Those who challenge the status quo must inevitably deal with anger and discomfort. AWARE was no different. Lenore Lyons writes about the tensions that AWARE faced from the public, and from amongst its own members. 

Public skepticism when AWARE was first formed

“There were many women who were against us. Whether it was women whom we worked with, whether it was other women outside in other women’s groups. They were very much against us. They didn’t understand what women’s issues were all about. They thought that we were being very difficult. We had problems with the media. We had a lot of coverage because we were controversial and we spoke up a lot.” (Zaibun Siraj, 2005)

“Every single issue that we took up was fresh to the public, fresh to the media. They were uncomfortable with the issues we were bringing up in public. Like violence against women in the home. I remember when I went to parties, MPs would come up to me and say, “Why are you doing this? It’s actually only a small percentage of women who get beaten up. Why are you creating such a fuss?” And other women would come up and say, “You’ve got a good marriage, why are you upsetting the apple cart? Why are you digging up these dirty things to talk about? Haven’t you got better things to do?” We put a different complexion on what women’s organisations were doing and thinking, what women are and ought to be. We were the first to look at issues.” (Lena Lim, 2005).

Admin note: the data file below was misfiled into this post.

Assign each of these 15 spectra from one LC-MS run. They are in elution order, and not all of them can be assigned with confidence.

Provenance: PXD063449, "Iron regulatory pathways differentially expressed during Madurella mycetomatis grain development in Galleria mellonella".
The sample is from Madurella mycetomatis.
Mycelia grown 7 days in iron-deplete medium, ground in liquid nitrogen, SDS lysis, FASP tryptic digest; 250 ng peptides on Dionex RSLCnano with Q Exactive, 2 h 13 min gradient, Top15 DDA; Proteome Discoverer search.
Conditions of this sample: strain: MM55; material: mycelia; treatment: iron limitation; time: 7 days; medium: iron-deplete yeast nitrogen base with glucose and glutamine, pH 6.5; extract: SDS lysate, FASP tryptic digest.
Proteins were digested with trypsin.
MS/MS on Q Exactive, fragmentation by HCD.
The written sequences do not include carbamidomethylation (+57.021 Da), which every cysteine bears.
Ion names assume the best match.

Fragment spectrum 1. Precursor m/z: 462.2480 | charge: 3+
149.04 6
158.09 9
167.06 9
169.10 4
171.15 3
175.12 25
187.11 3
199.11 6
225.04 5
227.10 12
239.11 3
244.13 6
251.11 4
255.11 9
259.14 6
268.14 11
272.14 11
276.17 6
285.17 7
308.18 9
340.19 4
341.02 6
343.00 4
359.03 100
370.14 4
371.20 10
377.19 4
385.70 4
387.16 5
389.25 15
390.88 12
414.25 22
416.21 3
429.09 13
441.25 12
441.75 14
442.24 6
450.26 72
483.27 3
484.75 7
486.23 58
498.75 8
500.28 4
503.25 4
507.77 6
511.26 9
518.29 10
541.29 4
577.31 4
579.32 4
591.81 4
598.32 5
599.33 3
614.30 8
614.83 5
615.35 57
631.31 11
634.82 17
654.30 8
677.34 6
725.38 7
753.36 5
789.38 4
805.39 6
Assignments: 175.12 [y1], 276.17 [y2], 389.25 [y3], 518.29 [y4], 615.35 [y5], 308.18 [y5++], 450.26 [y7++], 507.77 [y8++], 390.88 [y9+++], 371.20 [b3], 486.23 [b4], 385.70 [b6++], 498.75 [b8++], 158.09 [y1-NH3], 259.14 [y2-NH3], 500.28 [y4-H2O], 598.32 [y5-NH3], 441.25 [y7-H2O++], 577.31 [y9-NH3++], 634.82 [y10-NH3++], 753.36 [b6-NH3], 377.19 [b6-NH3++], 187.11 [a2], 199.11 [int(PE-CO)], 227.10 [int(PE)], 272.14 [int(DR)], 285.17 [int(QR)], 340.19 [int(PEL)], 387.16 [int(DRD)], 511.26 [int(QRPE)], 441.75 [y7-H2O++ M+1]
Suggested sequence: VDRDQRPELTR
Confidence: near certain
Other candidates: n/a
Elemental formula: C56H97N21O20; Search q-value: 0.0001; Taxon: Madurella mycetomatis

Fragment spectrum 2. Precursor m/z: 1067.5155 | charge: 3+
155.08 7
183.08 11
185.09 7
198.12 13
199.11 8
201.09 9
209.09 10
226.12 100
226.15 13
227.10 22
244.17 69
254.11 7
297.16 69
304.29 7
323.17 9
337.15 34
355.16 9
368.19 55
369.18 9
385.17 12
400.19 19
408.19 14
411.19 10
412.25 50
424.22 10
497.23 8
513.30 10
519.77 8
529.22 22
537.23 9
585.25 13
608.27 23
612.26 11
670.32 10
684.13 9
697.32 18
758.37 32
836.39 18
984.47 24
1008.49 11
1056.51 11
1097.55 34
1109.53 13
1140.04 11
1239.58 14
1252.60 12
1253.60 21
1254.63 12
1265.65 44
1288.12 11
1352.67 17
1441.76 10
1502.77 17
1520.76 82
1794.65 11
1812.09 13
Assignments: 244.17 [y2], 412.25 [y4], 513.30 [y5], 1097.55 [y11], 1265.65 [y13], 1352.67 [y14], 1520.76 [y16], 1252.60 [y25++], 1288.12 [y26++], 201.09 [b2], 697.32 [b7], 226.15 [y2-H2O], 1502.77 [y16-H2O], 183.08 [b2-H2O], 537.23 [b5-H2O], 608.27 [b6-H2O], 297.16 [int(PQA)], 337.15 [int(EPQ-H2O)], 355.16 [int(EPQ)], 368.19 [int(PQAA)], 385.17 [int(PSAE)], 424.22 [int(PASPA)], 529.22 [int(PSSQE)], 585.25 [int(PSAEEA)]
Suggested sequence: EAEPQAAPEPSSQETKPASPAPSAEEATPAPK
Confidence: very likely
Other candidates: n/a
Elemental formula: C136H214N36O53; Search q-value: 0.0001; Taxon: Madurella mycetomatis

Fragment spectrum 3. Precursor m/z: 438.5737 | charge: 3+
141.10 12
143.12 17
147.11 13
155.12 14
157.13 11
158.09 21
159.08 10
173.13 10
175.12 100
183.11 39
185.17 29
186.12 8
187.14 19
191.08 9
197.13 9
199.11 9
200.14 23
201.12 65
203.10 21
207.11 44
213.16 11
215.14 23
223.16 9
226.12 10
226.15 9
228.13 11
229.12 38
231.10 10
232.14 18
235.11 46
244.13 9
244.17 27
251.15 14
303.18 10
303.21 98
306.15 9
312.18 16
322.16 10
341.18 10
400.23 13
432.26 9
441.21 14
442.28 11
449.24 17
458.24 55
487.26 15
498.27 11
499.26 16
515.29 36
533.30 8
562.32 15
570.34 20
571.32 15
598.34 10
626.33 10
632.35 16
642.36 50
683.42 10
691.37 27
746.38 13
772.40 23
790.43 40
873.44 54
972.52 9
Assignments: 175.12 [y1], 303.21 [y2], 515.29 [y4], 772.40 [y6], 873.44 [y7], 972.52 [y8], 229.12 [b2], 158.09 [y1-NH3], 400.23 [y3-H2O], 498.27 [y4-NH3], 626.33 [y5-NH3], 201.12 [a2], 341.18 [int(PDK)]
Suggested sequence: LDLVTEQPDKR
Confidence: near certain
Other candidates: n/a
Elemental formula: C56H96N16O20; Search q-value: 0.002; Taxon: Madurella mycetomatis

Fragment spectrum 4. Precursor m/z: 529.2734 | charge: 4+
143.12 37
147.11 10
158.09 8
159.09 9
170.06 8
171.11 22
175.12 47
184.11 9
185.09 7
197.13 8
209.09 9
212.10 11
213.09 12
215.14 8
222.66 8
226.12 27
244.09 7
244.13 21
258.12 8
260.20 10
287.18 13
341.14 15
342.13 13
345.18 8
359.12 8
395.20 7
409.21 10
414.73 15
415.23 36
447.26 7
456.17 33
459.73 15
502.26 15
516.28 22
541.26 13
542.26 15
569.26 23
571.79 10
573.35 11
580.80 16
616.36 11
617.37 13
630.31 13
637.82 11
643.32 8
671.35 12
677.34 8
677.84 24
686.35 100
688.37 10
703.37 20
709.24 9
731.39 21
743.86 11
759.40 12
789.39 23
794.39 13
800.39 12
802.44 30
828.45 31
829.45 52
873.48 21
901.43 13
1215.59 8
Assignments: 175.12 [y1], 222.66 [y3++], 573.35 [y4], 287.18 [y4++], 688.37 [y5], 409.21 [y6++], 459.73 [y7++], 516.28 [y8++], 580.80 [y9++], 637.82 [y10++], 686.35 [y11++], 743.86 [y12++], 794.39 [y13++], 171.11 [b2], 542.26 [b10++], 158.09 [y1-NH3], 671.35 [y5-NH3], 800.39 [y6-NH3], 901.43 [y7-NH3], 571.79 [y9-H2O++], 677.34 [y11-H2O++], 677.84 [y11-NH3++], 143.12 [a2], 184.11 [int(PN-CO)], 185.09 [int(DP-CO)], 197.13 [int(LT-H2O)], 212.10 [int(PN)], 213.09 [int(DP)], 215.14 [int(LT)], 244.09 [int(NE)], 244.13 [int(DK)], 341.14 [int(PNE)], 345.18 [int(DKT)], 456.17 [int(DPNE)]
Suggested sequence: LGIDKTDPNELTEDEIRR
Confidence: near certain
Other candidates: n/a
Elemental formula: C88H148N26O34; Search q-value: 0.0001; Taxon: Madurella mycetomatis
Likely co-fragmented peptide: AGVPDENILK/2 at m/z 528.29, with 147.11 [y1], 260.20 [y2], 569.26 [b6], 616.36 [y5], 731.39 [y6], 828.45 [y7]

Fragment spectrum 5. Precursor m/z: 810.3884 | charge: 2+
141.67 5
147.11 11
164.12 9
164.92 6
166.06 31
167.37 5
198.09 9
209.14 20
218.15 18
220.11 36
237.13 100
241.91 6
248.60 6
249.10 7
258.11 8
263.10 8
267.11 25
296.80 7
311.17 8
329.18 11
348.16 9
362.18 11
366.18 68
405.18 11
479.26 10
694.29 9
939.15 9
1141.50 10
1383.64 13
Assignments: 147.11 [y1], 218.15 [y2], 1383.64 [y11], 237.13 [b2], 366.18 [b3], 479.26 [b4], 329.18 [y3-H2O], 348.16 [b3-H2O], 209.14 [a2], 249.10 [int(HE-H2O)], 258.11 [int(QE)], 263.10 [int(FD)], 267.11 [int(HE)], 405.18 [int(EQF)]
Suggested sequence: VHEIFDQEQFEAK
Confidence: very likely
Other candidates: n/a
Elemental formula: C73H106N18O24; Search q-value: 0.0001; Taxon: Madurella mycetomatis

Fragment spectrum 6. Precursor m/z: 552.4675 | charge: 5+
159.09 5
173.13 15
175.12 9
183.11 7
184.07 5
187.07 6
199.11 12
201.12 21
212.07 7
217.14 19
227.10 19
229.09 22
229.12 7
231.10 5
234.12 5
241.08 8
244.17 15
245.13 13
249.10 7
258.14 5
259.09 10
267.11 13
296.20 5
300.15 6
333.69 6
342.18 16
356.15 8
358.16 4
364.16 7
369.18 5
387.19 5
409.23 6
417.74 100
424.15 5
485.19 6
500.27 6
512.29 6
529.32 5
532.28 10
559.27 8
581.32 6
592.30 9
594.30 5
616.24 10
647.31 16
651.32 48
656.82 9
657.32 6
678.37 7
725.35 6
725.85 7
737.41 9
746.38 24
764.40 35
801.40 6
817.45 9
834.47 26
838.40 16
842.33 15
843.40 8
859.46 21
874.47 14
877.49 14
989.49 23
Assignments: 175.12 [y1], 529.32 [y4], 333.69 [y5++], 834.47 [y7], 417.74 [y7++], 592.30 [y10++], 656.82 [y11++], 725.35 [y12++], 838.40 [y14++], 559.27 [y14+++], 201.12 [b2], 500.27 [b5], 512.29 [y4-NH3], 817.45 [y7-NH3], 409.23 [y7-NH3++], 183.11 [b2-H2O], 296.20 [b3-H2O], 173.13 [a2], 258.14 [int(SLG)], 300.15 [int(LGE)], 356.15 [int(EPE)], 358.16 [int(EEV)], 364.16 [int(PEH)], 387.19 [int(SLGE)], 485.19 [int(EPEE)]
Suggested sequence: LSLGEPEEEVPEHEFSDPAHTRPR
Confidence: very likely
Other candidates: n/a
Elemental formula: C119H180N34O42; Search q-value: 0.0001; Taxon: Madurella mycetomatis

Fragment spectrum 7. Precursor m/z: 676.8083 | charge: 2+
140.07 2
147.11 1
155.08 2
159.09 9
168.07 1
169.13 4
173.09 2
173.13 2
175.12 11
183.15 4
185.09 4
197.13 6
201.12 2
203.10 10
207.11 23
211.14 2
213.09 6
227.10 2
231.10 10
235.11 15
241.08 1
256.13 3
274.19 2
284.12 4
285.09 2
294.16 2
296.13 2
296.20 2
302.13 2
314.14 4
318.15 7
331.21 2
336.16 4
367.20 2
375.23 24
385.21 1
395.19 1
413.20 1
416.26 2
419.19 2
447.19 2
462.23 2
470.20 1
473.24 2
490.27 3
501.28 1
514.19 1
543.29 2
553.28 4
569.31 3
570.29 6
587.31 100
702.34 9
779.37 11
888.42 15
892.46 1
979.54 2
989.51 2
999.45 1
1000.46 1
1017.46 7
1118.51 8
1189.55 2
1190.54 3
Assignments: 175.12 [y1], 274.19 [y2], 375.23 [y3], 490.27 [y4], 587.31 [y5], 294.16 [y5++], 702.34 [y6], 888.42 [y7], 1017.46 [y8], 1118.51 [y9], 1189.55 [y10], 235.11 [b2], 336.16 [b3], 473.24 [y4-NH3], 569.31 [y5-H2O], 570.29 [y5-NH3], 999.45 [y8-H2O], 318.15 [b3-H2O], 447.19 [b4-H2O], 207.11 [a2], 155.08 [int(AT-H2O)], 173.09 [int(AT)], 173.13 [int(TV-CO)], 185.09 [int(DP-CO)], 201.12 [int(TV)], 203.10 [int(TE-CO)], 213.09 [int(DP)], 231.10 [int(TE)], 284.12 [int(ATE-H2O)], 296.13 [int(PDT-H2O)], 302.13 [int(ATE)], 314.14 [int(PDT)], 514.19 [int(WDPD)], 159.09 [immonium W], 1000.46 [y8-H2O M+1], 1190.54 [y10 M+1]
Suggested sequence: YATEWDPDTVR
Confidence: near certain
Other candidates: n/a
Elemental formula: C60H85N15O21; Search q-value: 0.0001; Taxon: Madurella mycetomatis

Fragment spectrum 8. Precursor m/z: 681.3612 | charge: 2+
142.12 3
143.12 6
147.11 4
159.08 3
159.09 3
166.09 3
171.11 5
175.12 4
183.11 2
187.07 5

The “Blueprinter” Controversy

AWARE is an organisation characterised by a diversity of views and perspectives. Inevitably, differences will, on occasion, lead to tension within the organisation. [In 1994-95, a group of women within AWARE released] a discussion paper titled “AWARE Blueprinters’ Suggestions for Future Directions and Strategies”… to consider AWARE’s future directions after one decade of activism.  […] the discussion paper was released at an Extraordinary General Meeting in July 1995.

The paper was rejected at the meeting. Some members objected to the document, believing that it prescribed just one way of being feminist. Others insisted that AWARE was not and had never been a “feminist” organisation. Those who had written the Blueprint argued that they were not prescribing one way of being feminist, but wanted to explore the “feminisms”. They were shocked by the suggestion that AWARE was not a feminist organisation.